Revision as of 19:41, 23 October 2011 by gnuton (Talk | contribs)

Rotating QWidget based applications on MeeGo Harmattan

From Nokia Developer Wiki
Jump to: navigation, search

This article explains how to rotate QtWidget-based applications on Harmattan...

Article Metadata
Code ExampleTested with
Devices(s): Nokia N9, Nokia N950
Platform(s): MeeGo 1.2 Harmattan
Keywords: QWidget, Orientation
Created: gnuton (11 Nov 2011)
Last edited: gnuton (23 Oct 2011)



Qt is a framework used to develop application software with a graphical user interface (GUI). It allows developers to write the application GUI using QWidget(pure C++), QtComponents(C++/QML/JS) or HTML(C++/HTML/JS).

MeeGo 1.2 Harmattan, Nokia's latest platform in the market, offers to application developers a set of QML Components which can be used to design amazing interfaces where touch input, fluid animations and user experience are crucial. QML Components have been optimized to squeeze out all the GPU power, providing developers with an easy way of coding which doesn't cause performance loss as QWidget does. For this reason, Harmattan doesn't really support QWidgets. Porting a Symbian or Maemo QWidget-based application to the new platform requires the re-writing of the entire UI. Writing a UI with QML is much easier than with QWidget and the porting doesn't really take so much time. However, some developers don't really want to spend time on QML and they want to run the app on MeeGo as it is.

Limitations of QWidgets on Harmattan

QWidgets has many limitations on Harmattan; the most important are:

  • Application orientation locked in landscape
  • No MeeGo Style

In this article we will talk about the first limitation and how it can be worked around.

Why don't QWidget-based apps rotate on Harmattan?

A mobile application can be locked in landscape or potrait or even be left free to change according to the device orientation value provided by the accelerometer sensor. QWidget class provides a setAttribute method that was largely used on Symbian and Maemo to set the application orientation. QWidget::setAttribute(orientation) on Harmattan doesn't work anymore because X11 server has been built without RandR extension ([X Resize, Rotate and Reflect http://en.wikipedia.org/wiki/RandR]). This means that the screen cannot rotate anymore and therefore it is the application itself which has to rotate. This is an important feature, allowing MeeGo to have a fancy and smooth transition effect when an application switches from one orientation mode to another.

How to work around this problem

In order to make the application work in portrait mode QWidgets need to be rotated. Unfortuantely QWidgets, originally designed for Desktop, are not able to rotate. The only way to rotate a QWidget is to paint it in a canvas and rotate it. Qt canvas is called QGraphicsScene. The scene is displayed to the user by a QGraphicsView and the items in the QGraphicsScene are QGraphicsItems. In order to paint a QWidget in a QGraphicsScene we need a QGraphicsProxyWidget. The easiest solution to rotate the app would be to paint the main window on QGraphicsScene and then rotate the scene. Unfortunately this is not really the best solution because developers would need to write the animation code of the transition between the two orientation modes and to adapt the application so that it shows the system bar on the top part of the screen.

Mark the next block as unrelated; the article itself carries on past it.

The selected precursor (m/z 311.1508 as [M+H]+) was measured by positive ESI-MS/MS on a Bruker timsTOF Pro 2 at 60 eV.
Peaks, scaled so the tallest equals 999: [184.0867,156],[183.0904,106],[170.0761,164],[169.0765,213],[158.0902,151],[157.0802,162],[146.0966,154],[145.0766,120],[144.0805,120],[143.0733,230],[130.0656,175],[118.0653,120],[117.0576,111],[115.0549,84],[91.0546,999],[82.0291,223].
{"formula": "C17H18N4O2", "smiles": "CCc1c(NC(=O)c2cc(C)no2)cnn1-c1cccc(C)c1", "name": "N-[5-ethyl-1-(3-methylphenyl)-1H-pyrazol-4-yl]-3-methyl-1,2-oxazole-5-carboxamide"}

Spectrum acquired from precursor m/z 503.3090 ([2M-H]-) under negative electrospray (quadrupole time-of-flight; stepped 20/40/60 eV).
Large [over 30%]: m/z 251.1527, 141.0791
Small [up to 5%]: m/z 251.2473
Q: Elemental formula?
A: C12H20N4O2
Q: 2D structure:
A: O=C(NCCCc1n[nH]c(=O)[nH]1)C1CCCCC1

A better option is to make the graphics item which paints the QWidget a QML element.

The solution: "Embedding" a QWidget in a MeeGo Component based application

As it has been said before, MeeGo application uses MeeGo QML components and our goal is to have our application working with different orientation. A MeeGo component application is made by a [Window] and some [Pages]. So to make our application scalable, we will to make the main window of our application child of a Page. For this purpose we have to "transform" our MainWindow widget in QDeclarataiveItem as the code below does.


Then the new object is registered and made available to the declarative view

 qmlRegisterType<ProxyWidget>("ProxyWidget", 1, 0, "ProxyWidgetItem");

As said before we could comment the following line since it doesn't really work:

import ProxyWidget 1.0
Page { tools: commonTools Label { id: label anchors.centerIn: parent text: qsTr("Hello world!") visible: false } Button{ anchors { horizontalCenter: parent.horizontalCenter top: label.bottom topMargin: 10 } text: qsTr("Click here!") onClicked: label.visible = true } ProxyWidgetItem { anchors.fill: parent }}

Canned Solution

To make your application working in easier I made a template which you could reuse. The instruction to follow in order to use it are [here]. Basically the canned example works in this way. Your application is built as static library and its main widget is loaded by the proxy widget we have seen before.


Biggest limitation of this solution are:

  • QTreeWidget::setItemWidget doesn't work as expected: the bug has been reported here
  • If a WebView microfocus doesn't work correctly. The virtual keyboard doesn't disappear when input html element lose the focus: SOLUTION

So far those are the current issue. Please edit this page or leave a comment in case you find new ones. Thanks.

Add categories below. Remove Category:Draft when the page is complete or near complete


164 page views in the last 30 days.

Was this page helpful?

Your feedback about this content is important. Let us know what you think.


Thank you!

We appreciate your feedback.